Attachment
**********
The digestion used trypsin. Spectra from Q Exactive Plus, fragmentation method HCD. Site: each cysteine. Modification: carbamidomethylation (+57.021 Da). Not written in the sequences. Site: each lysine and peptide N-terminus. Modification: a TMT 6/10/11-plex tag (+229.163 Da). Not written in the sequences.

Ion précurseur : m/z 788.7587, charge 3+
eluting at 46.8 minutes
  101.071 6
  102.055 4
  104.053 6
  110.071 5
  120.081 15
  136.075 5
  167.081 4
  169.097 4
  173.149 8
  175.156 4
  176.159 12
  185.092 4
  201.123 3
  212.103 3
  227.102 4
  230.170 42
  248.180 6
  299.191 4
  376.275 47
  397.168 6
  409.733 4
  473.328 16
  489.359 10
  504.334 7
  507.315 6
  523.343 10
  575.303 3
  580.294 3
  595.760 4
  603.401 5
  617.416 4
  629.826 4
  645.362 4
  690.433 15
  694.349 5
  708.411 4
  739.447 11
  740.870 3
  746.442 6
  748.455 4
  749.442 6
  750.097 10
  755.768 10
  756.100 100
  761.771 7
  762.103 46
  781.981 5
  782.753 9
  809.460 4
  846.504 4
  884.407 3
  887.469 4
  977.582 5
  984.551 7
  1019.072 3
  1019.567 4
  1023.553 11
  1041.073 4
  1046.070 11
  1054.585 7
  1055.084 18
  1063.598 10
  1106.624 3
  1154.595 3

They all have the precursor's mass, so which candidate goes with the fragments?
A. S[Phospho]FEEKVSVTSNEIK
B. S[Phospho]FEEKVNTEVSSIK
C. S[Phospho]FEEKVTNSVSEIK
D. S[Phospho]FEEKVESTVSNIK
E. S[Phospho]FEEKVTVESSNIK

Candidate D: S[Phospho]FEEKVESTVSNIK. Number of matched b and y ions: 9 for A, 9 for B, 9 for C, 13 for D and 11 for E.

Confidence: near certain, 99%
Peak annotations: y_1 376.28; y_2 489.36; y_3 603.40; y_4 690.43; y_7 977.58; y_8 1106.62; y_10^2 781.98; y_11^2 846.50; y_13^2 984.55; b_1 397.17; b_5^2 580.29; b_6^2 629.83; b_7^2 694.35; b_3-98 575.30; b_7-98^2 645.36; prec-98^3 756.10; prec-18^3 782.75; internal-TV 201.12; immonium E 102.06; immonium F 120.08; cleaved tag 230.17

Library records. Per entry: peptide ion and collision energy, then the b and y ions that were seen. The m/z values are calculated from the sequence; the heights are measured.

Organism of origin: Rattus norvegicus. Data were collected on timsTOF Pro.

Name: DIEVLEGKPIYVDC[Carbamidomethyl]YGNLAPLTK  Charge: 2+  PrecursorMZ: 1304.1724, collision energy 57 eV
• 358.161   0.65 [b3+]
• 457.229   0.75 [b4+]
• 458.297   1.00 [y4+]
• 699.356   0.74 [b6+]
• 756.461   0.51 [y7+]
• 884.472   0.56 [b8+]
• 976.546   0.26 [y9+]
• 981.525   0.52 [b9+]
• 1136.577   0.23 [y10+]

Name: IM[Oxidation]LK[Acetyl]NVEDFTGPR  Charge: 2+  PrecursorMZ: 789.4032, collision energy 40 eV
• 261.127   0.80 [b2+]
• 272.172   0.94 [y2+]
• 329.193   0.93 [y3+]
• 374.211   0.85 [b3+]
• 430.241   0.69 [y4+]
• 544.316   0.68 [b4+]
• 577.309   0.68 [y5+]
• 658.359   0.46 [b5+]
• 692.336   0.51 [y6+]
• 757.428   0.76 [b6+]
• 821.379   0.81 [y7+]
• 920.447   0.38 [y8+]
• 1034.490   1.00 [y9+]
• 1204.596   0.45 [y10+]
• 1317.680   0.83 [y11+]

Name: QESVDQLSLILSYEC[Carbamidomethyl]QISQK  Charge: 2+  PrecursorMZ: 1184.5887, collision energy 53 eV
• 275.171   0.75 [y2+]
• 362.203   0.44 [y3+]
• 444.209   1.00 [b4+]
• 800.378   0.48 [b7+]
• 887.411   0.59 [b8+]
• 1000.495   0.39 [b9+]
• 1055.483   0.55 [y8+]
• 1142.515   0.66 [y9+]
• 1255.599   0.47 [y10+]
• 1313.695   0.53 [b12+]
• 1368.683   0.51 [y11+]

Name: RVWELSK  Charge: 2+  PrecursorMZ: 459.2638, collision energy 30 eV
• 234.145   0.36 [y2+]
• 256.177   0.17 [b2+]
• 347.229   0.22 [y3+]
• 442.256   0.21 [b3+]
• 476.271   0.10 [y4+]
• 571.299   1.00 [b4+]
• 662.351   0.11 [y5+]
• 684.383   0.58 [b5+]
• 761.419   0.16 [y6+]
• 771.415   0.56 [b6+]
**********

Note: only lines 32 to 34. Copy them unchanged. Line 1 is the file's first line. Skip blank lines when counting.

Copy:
  595.760 4
  603.401 5
  617.416 4